Developers have long worked to make Bitcoin more private since every bitcoin (BTC) transaction ever made is recorded on the blockchain, which anybody can see. Last week, Bitcoin privacy programmer Chris Belcher published an early version of Teleport, an implementation of the privacy method “CoinSwap,” in an effort to improve bitcoin privacy by making transactions “invisible.”
According to Belcher’s statement on the Bitcoin developer email list, the initial version of the open-source project is not suitable for real money since it requires additional testing. It also lacks essential characteristics required to completely conceal transactions. However, the CoinSwap project, which has been in the works for a long time, is now coming to reality. Gregory Maxwell, a cryptographer, discussed it on the Bitcointalk forum in 2013.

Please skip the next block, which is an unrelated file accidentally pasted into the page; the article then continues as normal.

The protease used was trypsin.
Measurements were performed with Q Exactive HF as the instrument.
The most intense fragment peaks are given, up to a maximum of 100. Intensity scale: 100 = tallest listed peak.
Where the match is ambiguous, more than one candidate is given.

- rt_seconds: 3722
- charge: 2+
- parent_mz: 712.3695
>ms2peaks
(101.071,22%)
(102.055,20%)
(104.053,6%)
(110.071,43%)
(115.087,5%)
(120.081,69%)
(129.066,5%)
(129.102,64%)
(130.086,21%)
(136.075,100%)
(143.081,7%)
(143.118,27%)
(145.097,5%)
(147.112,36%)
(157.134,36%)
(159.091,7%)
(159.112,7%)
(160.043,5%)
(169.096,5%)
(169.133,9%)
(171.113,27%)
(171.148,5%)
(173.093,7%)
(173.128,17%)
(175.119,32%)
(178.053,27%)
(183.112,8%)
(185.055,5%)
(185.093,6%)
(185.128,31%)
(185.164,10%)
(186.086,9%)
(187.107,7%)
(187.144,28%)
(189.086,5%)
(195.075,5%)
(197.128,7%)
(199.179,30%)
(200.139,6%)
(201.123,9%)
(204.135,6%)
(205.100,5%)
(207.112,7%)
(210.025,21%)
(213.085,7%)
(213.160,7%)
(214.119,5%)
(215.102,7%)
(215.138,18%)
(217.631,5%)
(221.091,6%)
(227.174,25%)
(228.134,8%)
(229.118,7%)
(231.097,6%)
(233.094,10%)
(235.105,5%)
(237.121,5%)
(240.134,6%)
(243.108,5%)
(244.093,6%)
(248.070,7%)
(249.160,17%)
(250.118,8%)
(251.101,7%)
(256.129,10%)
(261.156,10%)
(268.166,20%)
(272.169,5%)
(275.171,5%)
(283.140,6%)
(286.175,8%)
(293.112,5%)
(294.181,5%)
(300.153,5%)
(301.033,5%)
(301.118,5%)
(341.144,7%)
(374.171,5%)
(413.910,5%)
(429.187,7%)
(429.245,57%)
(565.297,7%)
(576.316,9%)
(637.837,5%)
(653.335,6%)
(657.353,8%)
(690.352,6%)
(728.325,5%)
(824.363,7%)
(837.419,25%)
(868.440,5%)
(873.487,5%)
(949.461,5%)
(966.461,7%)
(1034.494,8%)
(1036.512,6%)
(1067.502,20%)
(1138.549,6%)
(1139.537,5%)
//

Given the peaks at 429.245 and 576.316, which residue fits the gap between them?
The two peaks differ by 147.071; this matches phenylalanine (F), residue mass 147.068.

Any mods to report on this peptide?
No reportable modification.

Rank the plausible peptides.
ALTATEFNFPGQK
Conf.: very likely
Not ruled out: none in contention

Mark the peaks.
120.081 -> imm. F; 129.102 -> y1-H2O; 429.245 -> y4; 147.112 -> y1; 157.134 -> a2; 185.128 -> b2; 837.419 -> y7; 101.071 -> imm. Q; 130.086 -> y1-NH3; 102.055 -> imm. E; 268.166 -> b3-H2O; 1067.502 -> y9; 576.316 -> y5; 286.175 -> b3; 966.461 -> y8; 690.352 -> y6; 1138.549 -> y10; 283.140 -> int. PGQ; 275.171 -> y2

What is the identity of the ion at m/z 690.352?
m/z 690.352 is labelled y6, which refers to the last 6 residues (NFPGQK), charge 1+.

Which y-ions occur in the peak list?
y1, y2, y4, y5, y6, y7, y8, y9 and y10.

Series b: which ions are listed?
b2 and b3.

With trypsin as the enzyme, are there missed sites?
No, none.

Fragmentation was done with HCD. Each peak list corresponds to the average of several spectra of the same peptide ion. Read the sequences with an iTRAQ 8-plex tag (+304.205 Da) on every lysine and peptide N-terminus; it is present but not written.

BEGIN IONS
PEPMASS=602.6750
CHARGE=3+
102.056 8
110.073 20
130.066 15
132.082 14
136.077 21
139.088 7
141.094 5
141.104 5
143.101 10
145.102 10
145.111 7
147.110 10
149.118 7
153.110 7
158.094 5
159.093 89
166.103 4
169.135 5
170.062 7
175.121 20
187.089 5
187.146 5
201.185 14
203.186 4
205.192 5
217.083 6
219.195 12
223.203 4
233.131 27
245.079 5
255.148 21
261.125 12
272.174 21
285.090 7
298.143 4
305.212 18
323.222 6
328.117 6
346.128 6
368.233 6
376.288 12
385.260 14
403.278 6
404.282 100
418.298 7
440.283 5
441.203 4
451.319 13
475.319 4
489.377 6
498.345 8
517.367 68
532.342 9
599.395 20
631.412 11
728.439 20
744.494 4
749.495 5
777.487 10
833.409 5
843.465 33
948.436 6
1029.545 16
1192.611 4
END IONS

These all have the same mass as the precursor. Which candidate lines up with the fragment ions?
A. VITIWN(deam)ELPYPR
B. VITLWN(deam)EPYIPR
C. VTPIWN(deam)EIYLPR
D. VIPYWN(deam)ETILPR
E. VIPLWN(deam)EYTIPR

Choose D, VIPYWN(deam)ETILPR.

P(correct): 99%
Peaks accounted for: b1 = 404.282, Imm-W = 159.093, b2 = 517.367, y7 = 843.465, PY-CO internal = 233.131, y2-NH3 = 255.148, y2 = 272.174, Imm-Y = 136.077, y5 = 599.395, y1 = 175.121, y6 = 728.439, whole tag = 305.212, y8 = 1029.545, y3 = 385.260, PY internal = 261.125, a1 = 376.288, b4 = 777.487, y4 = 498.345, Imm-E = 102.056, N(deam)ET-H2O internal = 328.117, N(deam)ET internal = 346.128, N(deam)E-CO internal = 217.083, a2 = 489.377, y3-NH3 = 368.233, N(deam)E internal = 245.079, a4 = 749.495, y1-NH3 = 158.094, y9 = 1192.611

Belcher believes Teleport’s CoinSwap offers benefits over CoinJoins, the primary privacy-preserving technique used today by projects such as Wasabi, Samourai, and JoinMarket. “Imagine a new bitcoin privacy technique, like CoinJoin, that can’t be stopped from seeming precisely the same as conventional, “Belcher said on Twitter.
CoinJoins operate by combining a user’s bitcoin with the coins of many other users and concealing the tracks of the coins. People who value their privacy can use the Wasabi and Samourai wallets to do CoinJoins. The difficulty is that even if CoinJoins obscure where a user’s bitcoin is sent, fooling blockchain observers, it’s still evident from a glance at the bitcoin blockchain that a CoinJoin has occurred.